In the beginning of December there where various news articles on the Japanese news English websites about a wife who finally got her deceased husband's pension after he worked himself to death in 2002. I find this to be very disturbing but unfortunately quite true. I'm lucky to work in an office where people generally go home at 6 pm to 7 pm unless there is a big deadline the next day where no one leaves until it's finished. On the other hand, I have seen the rest of the offices full of people around 9 pm to 10 pm like if nothing where happening (like their lives passing them by). It is actually common for people to schedule meetings at 9 pm. It's so bad that they had to institute a no overtime day once a week in order to MAKE people go home. In the words of Metallica: "Sad but true".
Here is the best article I found on the subject:
Big in Japan: Man works himself to death, company compensates wife
by Matthew Firestone Dec 6th 2007 @ 10:00AM
Ever hear the joke about the Japanese man who worked himself to death?
Guess what? It's not a joke...
According to the Associated Press (AP), last week a court in Japan ordered the Toyota Motor Corporation to pay compensation to a woman who argued that her husband died from overwork.
According to woman's lawyer, Kenichi Uchino (the departed) had been working overtime as a middle manager at a Toyota factory when he suddenly collapsed and died in February of 2002.
He as just 30 years old.
Before dying, Mr. Uchino had logged 80 hours of overtime a month for a sustained period of six months, and had logged 114 extra hours the month he died.
Sadly, Mr. Uchino is anything but an isolated case. In fact, the Japanese even have a word for punching the clock until you drop.
Working yourself to death is known in Japanese as karōshi (過労死), which directly translates to "death from overwork."
Known in medical circles as occupational sudden death, the major medical causes of karōshi are believed to be stress-induced heart attack and stroke.
Depressed yet? Keep reading as the story gets worse.
Sources indicate that the first recorded case of karōshi was in 1969 following the death by stroke of a 29-year-old man in the shipping department of Japan's largest newspaper company.
However, karōshi was not officially recognized until 1987 when a large number of business executives started dropping like flies during the glory days of the famous "Bubble Economy."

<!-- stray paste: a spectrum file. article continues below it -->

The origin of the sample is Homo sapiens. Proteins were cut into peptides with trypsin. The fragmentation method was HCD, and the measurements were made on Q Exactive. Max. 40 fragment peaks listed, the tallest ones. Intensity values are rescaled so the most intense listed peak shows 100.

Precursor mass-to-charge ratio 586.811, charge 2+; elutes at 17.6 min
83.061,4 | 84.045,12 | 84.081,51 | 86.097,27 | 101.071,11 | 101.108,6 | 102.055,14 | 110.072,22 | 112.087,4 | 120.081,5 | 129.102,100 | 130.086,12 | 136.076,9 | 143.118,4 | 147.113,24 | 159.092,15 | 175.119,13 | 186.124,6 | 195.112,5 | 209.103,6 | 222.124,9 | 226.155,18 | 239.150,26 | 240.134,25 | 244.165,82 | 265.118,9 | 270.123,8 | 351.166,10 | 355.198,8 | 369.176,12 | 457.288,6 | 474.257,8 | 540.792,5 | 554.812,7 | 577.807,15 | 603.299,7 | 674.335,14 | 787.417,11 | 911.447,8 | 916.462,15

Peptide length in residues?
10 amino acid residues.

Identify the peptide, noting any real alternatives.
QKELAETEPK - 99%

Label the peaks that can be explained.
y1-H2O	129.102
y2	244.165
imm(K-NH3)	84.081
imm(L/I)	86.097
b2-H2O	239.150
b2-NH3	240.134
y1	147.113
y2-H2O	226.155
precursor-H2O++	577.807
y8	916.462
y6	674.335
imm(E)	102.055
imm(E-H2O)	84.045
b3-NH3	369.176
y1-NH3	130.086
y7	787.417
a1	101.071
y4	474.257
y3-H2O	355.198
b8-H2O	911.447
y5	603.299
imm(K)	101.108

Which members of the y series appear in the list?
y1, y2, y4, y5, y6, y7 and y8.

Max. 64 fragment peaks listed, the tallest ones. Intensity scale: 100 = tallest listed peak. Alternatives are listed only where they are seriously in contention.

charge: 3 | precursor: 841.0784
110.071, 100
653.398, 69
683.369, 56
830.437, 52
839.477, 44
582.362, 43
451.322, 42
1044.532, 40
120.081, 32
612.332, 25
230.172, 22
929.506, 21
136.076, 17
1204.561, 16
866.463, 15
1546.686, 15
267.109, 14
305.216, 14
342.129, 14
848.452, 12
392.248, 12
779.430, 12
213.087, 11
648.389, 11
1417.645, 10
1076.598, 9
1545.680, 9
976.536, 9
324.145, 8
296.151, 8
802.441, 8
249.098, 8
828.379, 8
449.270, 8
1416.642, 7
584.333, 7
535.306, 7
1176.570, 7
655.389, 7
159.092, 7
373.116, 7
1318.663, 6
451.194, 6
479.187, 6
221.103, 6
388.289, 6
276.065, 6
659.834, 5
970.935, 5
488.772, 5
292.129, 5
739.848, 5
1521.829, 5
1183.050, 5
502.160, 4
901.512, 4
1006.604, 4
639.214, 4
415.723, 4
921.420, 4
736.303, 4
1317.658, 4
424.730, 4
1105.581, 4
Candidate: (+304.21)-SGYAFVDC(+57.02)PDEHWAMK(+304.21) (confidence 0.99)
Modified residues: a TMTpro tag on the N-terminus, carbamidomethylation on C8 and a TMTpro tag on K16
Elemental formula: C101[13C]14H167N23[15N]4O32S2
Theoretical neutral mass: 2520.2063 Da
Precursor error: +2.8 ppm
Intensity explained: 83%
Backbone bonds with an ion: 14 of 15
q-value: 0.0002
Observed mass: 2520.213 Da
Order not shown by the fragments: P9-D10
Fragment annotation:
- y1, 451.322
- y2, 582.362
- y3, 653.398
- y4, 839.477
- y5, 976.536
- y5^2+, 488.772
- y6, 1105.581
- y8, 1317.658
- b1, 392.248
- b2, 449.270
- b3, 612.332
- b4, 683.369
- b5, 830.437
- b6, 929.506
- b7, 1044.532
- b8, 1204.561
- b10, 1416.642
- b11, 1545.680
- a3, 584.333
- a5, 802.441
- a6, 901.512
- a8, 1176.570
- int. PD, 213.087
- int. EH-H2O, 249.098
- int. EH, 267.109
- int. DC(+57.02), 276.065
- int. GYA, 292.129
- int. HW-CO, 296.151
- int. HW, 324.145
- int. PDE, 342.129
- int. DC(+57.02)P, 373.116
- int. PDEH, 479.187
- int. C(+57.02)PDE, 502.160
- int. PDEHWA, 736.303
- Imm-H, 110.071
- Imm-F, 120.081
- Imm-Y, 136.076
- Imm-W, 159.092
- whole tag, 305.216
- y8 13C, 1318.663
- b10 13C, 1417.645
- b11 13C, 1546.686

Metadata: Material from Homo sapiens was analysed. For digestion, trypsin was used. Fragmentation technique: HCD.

Following an intense media campaign, the Japanese Ministry of Health, Welfare and Labor began to publish annual statistics on karōshi.
Out of morbid curiosity, would you like to hear the statistics for 2006?
Of course you do!
Last year, an estimated 355 workers fell severely ill or died from overwork. This is the highest recorded figure on record, and is sadly a 7.6 percent increase from 2005.
In 147 of these reported cases, individuals died of either strokes or heart attacks.
It gets worse.
A separate 819 workers reported suffering work-induced mental illness. In 176 of these reported cases, workers killed themselves or attempted to do so.
And now back to the original story...
Not surprisingly, karōshi lawsuits are on the rise throughout Japan, and relatives of the deceased have been increasingly awarded compensation payments.
In fact, the protocol has even been streamlined!
Before compensation can be awarded, a specially designated inspection office must acknowledge that the death was work-related. However, this can take several years, and a precedent has been set for court cases to bounce around various judicial systems.
Here is the clincher:
The Japanese Ministry of Health, Welfare and Labour also reports that the leading cause of karōshi is the practice of voluntary undocumented unpaid overtime, which is known as sabisu-zangyo. Just to clarify, that means that Japanese workers are choosing to work longer hours without documenting their time or seeking compensation.